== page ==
With the success of Netscape showing the importance of the web (more people were using the Internet due in part to the ease of using Netscape), Internet browsing began to be seen as a potentially profitable market. Following Netscape's lead, Microsoft started a campaign to enter the web browser software market. Like Netscape before them, Microsoft licensed the Mosaic source code from Spyglass, Inc. (which in turn licensed code from University of Illinois). Using this basic code, Microsoft created Internet Explorer (IE).
The competition between Microsoft and Netscape dominated the Browser Wars. Internet Explorer, Version 1.0 (shipped in the Internet Jumpstart Kit in Microsoft Plus! For Windows 95) and IE, Version 2.0 (the first cross-platform version of the web browser, supporting both Windows and Mac OS) were thought by many[who?] to be inferior and primitive when compared to contemporary versions of Netscape Navigator. With the release of IE version 3.0 (1996) Microsoft was able to catch up with Netscape competitively, with IE Version 4.0 (1997) further improving in terms of market share. IE 5.0 (1999) improved stability and took significant market share from Netscape Navigator for the first time.
There were two versions of Netscape Navigator 3.0; the Standard Edition and the Gold Edition. The latter consisted of the Navigator browser with e-mail, news readers, and a WYSIWYG web page compositor; however, these extra functions enlarged and slowed the software, rendering it prone to crashing.
This Gold Edition was renamed Netscape Communicator starting with version 4.0; the name change diluted its name-recognition and confused users. Netscape CEO James L. Barksdale insisted on the name change because Communicator was a general-purpose client application, which contained the Navigator browser.
At decade's end, Netscape's web browser had lost dominance over the Windows platform, and the August 1997 Microsoft financial agreement to invest one hundred and fifty million dollars in Apple required that Apple make Internet Explorer the default web browser in new Mac OS distributions. The latest IE Mac release at that time was Internet Explorer version 3.0 for Macintosh, but Internet Explorer 4 was released later that year.
Microsoft succeeded in having ISPs and PC vendors distribute Internet Explorer to their customers instead of Netscape Navigator, mostly due to Microsoft using its leverage from Windows OEM licenses, and partly aided by Microsoft's investment in making IE brandable, such that a customized version of IE could be offered. Also, web developers used proprietary, browser-specific extensions in web pages. Both Microsoft and Netscape did this, having added many proprietary HTML tags to their browsers, which forced users to choose between two competing and almost incompatible web browsers.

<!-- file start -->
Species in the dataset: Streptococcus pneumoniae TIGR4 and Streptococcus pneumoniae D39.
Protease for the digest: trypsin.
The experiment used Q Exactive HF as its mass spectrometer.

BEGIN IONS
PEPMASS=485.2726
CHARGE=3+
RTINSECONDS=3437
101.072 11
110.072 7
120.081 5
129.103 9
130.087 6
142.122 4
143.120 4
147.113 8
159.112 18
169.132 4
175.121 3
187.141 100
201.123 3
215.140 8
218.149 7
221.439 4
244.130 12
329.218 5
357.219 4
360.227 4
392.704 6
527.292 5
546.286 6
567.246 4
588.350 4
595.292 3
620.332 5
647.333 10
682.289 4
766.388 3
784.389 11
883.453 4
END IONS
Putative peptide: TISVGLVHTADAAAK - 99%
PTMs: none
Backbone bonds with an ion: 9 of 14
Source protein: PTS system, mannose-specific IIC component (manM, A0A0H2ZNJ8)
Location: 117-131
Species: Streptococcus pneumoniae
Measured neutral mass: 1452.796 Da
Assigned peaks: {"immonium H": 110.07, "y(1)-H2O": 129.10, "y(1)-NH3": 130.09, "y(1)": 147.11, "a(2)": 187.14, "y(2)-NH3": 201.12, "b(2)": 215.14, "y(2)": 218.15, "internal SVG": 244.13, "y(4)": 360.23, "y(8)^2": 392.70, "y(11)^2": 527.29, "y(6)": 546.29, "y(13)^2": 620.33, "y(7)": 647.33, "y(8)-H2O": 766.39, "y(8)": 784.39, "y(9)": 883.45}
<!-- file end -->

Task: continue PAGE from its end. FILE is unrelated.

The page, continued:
In March 1998, Netscape released most of the development code base for Netscape Communicator under an open source license. Only pre-alpha versions of Netscape 5 were released before the open source community decided to scrap the Netscape Navigator codebase entirely and build a new web browser around the Gecko layout engine which Netscape had been developing but which had not yet incorporated. The community-developed open source project was named Mozilla, Netscape Navigator's original code name. America Online bought Netscape; Netscape programmers took a pre-beta-quality form of the Mozilla codebase, gave it a new GUI, and released it as Netscape 6. This did nothing to win back users, who continued to migrate to Internet Explorer. After the release of Netscape 7 and a long public beta test, Mozilla 1.0 was released on 5 June 2002. The same code-base, notably the Gecko layout engine, became the basis of independent applications, including Firefox and Thunderbird.
On 28 December 2007, the Netscape developers announced that AOL had canceled development of Netscape Navigator, leaving it unsupported as of 1 March 2008. Despite this, archived and unsupported versions of the browser remain available for download. Firefox would go on to win back market share from Internet Explorer in the next round of the browser wars.
|Netscape Navigator (1-4.08)||Succeeded by
Netscape Communicator (4)